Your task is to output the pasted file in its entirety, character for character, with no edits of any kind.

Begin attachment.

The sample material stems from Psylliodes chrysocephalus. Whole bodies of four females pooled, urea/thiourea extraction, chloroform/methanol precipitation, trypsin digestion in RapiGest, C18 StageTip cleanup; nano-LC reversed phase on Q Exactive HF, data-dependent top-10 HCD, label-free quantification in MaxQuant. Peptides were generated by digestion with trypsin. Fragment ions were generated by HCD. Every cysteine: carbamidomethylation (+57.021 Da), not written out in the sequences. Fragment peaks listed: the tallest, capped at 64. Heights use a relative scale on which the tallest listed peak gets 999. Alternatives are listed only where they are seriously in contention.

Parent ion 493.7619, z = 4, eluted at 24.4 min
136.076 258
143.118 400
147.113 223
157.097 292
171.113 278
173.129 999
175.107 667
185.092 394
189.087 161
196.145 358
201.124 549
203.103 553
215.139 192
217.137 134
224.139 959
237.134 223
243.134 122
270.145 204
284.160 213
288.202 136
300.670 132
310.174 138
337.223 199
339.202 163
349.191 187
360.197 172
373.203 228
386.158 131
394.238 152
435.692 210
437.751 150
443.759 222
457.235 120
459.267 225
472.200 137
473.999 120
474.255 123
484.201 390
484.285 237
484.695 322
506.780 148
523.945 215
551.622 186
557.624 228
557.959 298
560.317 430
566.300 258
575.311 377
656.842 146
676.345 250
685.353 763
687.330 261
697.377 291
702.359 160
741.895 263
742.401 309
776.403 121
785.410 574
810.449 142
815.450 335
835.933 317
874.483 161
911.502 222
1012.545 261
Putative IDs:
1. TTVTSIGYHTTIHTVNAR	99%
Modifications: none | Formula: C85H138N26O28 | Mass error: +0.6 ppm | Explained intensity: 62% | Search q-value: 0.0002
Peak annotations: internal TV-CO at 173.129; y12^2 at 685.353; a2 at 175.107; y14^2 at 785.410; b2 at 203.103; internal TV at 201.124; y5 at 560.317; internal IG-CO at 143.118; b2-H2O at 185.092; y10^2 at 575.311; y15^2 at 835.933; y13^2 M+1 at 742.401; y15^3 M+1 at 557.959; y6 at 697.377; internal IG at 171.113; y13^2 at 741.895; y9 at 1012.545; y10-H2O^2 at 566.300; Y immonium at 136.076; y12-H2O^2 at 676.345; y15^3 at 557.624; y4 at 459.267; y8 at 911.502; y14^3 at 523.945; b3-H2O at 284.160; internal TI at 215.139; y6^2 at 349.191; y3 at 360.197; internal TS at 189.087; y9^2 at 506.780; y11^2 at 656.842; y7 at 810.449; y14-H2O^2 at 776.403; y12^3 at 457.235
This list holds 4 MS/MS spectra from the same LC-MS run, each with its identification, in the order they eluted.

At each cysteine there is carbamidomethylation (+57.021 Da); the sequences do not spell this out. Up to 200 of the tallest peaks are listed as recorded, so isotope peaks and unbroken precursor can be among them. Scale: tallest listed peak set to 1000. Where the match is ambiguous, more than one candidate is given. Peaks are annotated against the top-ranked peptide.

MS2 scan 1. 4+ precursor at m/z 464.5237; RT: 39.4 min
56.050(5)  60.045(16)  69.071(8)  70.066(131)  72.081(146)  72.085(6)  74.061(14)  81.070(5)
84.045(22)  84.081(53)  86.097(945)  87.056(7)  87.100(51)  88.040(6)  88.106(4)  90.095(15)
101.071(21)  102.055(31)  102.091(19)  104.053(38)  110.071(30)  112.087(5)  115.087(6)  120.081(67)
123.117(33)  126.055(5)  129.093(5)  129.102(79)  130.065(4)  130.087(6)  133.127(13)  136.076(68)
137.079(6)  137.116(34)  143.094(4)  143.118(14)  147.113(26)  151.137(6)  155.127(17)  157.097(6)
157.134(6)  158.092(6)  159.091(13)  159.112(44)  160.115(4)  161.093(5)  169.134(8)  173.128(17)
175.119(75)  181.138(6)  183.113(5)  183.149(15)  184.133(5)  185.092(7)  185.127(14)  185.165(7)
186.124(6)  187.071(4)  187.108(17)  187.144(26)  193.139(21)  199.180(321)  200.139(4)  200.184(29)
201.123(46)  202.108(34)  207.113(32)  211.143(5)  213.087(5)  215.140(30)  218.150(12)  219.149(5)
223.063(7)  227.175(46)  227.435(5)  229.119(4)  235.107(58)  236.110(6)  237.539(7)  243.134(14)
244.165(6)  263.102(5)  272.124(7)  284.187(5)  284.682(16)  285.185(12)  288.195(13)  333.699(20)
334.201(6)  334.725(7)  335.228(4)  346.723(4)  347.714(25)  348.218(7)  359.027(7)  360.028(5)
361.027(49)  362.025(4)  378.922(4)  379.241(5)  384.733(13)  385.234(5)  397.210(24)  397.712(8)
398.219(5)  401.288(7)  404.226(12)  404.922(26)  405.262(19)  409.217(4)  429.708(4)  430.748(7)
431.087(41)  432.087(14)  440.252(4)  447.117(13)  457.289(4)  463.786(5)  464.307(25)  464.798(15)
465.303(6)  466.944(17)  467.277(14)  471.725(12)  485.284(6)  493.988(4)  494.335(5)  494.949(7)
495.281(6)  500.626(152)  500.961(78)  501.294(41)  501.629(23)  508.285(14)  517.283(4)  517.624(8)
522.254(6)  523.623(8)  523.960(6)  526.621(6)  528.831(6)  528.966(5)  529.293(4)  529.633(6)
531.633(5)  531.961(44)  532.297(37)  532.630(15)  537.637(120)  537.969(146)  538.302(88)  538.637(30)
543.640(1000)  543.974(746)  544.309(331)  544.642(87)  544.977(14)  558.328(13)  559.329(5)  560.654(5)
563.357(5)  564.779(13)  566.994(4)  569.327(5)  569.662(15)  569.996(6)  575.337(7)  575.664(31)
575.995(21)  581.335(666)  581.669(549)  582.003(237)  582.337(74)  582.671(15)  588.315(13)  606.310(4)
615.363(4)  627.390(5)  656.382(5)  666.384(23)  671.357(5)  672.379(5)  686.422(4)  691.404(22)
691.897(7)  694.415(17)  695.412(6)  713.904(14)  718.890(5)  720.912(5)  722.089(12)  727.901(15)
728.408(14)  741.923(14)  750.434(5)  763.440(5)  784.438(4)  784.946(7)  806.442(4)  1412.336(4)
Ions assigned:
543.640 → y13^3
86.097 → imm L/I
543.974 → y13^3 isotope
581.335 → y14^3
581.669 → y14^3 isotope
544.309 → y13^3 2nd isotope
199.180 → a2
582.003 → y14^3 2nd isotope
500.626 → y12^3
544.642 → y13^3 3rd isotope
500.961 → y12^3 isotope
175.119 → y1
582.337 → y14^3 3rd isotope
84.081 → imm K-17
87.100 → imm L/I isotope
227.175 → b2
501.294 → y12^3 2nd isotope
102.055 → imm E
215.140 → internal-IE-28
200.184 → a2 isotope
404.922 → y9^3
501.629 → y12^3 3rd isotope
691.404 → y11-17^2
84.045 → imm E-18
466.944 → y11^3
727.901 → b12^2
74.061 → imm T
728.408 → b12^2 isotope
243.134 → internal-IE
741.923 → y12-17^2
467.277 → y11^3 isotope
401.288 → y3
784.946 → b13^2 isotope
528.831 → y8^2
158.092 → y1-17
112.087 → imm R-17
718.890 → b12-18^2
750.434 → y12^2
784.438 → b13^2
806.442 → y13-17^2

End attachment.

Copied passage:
The sample material stems from Psylliodes chrysocephalus. Whole bodies of four females pooled, urea/thiourea extraction, chloroform/methanol precipitation, trypsin digestion in RapiGest, C18 StageTip cleanup; nano-LC reversed phase on Q Exactive HF, data-dependent top-10 HCD, label-free quantification in MaxQuant. Peptides were generated by digestion with trypsin. Fragment ions were generated by HCD. Every cysteine: carbamidomethylation (+57.021 Da), not written out in the sequences. Fragment peaks listed: the tallest, capped at 64. Heights use a relative scale on which the tallest listed peak gets 999. Alternatives are listed only where they are seriously in contention.

Parent ion 493.7619, z = 4, eluted at 24.4 min
136.076 258
143.118 400
147.113 223
157.097 292
171.113 278
173.129 999
175.107 667
185.092 394
189.087 161
196.145 358
201.124 549
203.103 553
215.139 192
217.137 134
224.139 959
237.134 223
243.134 122
270.145 204
284.160 213
288.202 136
300.670 132
310.174 138
337.223 199
339.202 163
349.191 187
360.197 172
373.203 228
386.158 131
394.238 152
435.692 210
437.751 150
443.759 222
457.235 120
459.267 225
472.200 137
473.999 120
474.255 123
484.201 390
484.285 237
484.695 322
506.780 148
523.945 215
551.622 186
557.624 228
557.959 298
560.317 430
566.300 258
575.311 377
656.842 146
676.345 250
685.353 763
687.330 261
697.377 291
702.359 160
741.895 263
742.401 309
776.403 121
785.410 574
810.449 142
815.450 335
835.933 317
874.483 161
911.502 222
1012.545 261
Putative IDs:
1. TTVTSIGYHTTIHTVNAR	99%
Modifications: none | Formula: C85H138N26O28 | Mass error: +0.6 ppm | Explained intensity: 62% | Search q-value: 0.0002
Peak annotations: internal TV-CO at 173.129; y12^2 at 685.353; a2 at 175.107; y14^2 at 785.410; b2 at 203.103; internal TV at 201.124; y5 at 560.317; internal IG-CO at 143.118; b2-H2O at 185.092; y10^2 at 575.311; y15^2 at 835.933; y13^2 M+1 at 742.401; y15^3 M+1 at 557.959; y6 at 697.377; internal IG at 171.113; y13^2 at 741.895; y9 at 1012.545; y10-H2O^2 at 566.300; Y immonium at 136.076; y12-H2O^2 at 676.345; y15^3 at 557.624; y4 at 459.267; y8 at 911.502; y14^3 at 523.945; b3-H2O at 284.160; internal TI at 215.139; y6^2 at 349.191; y3 at 360.197; internal TS at 189.087; y9^2 at 506.780; y11^2 at 656.842; y7 at 810.449; y14-H2O^2 at 776.403; y12^3 at 457.235
This list holds 4 MS/MS spectra from the same LC-MS run, each with its identification, in the order they eluted.

At each cysteine there is carbamidomethylation (+57.021 Da); the sequences do not spell this out. Up to 200 of the tallest peaks are listed as recorded, so isotope peaks and unbroken precursor can be among them. Scale: tallest listed peak set to 1000. Where the match is ambiguous, more than one candidate is given. Peaks are annotated against the top-ranked peptide.

MS2 scan 1. 4+ precursor at m/z 464.5237; RT: 39.4 min
56.050(5)  60.045(16)  69.071(8)  70.066(131)  72.081(146)  72.085(6)  74.061(14)  81.070(5)
84.045(22)  84.081(53)  86.097(945)  87.056(7)  87.100(51)  88.040(6)  88.106(4)  90.095(15)
101.071(21)  102.055(31)  102.091(19)  104.053(38)  110.071(30)  112.087(5)  115.087(6)  120.081(67)
123.117(33)  126.055(5)  129.093(5)  129.102(79)  130.065(4)  130.087(6)  133.127(13)  136.076(68)
137.079(6)  137.116(34)  143.094(4)  143.118(14)  147.113(26)  151.137(6)  155.127(17)  157.097(6)
157.134(6)  158.092(6)  159.091(13)  159.112(44)  160.115(4)  161.093(5)  169.134(8)  173.128(17)
175.119(75)  181.138(6)  183.113(5)  183.149(15)  184.133(5)  185.092(7)  185.127(14)  185.165(7)
186.124(6)  187.071(4)  187.108(17)  187.144(26)  193.139(21)  199.180(321)  200.139(4)  200.184(29)
201.123(46)  202.108(34)  207.113(32)  211.143(5)  213.087(5)  215.140(30)  218.150(12)  219.149(5)
223.063(7)  227.175(46)  227.435(5)  229.119(4)  235.107(58)  236.110(6)  237.539(7)  243.134(14)
244.165(6)  263.102(5)  272.124(7)  284.187(5)  284.682(16)  285.185(12)  288.195(13)  333.699(20)
334.201(6)  334.725(7)  335.228(4)  346.723(4)  347.714(25)  348.218(7)  359.027(7)  360.028(5)
361.027(49)  362.025(4)  378.922(4)  379.241(5)  384.733(13)  385.234(5)  397.210(24)  397.712(8)
398.219(5)  401.288(7)  404.226(12)  404.922(26)  405.262(19)  409.217(4)  429.708(4)  430.748(7)
431.087(41)  432.087(14)  440.252(4)  447.117(13)  457.289(4)  463.786(5)  464.307(25)  464.798(15)
465.303(6)  466.944(17)  467.277(14)  471.725(12)  485.284(6)  493.988(4)  494.335(5)  494.949(7)
495.281(6)  500.626(152)  500.961(78)  501.294(41)  501.629(23)  508.285(14)  517.283(4)  517.624(8)
522.254(6)  523.623(8)  523.960(6)  526.621(6)  528.831(6)  528.966(5)  529.293(4)  529.633(6)
531.633(5)  531.961(44)  532.297(37)  532.630(15)  537.637(120)  537.969(146)  538.302(88)  538.637(30)
543.640(1000)  543.974(746)  544.309(331)  544.642(87)  544.977(14)  558.328(13)  559.329(5)  560.654(5)
563.357(5)  564.779(13)  566.994(4)  569.327(5)  569.662(15)  569.996(6)  575.337(7)  575.664(31)
575.995(21)  581.335(666)  581.669(549)  582.003(237)  582.337(74)  582.671(15)  588.315(13)  606.310(4)
615.363(4)  627.390(5)  656.382(5)  666.384(23)  671.357(5)  672.379(5)  686.422(4)  691.404(22)
691.897(7)  694.415(17)  695.412(6)  713.904(14)  718.890(5)  720.912(5)  722.089(12)  727.901(15)
728.408(14)  741.923(14)  750.434(5)  763.440(5)  784.438(4)  784.946(7)  806.442(4)  1412.336(4)
Ions assigned:
543.640 → y13^3
86.097 → imm L/I
543.974 → y13^3 isotope
581.335 → y14^3
581.669 → y14^3 isotope
544.309 → y13^3 2nd isotope
199.180 → a2
582.003 → y14^3 2nd isotope
500.626 → y12^3
544.642 → y13^3 3rd isotope
500.961 → y12^3 isotope
175.119 → y1
582.337 → y14^3 3rd isotope
84.081 → imm K-17
87.100 → imm L/I isotope
227.175 → b2
501.294 → y12^3 2nd isotope
102.055 → imm E
215.140 → internal-IE-28
200.184 → a2 isotope
404.922 → y9^3
501.629 → y12^3 3rd isotope
691.404 → y11-17^2
84.045 → imm E-18
466.944 → y11^3
727.901 → b12^2
74.061 → imm T
728.408 → b12^2 isotope
243.134 → internal-IE
741.923 → y12-17^2
467.277 → y11^3 isotope
401.288 → y3
784.946 → b13^2 isotope
528.831 → y8^2
158.092 → y1-17
112.087 → imm R-17
718.890 → b12-18^2
750.434 → y12^2
784.438 → b13^2
806.442 → y13-17^2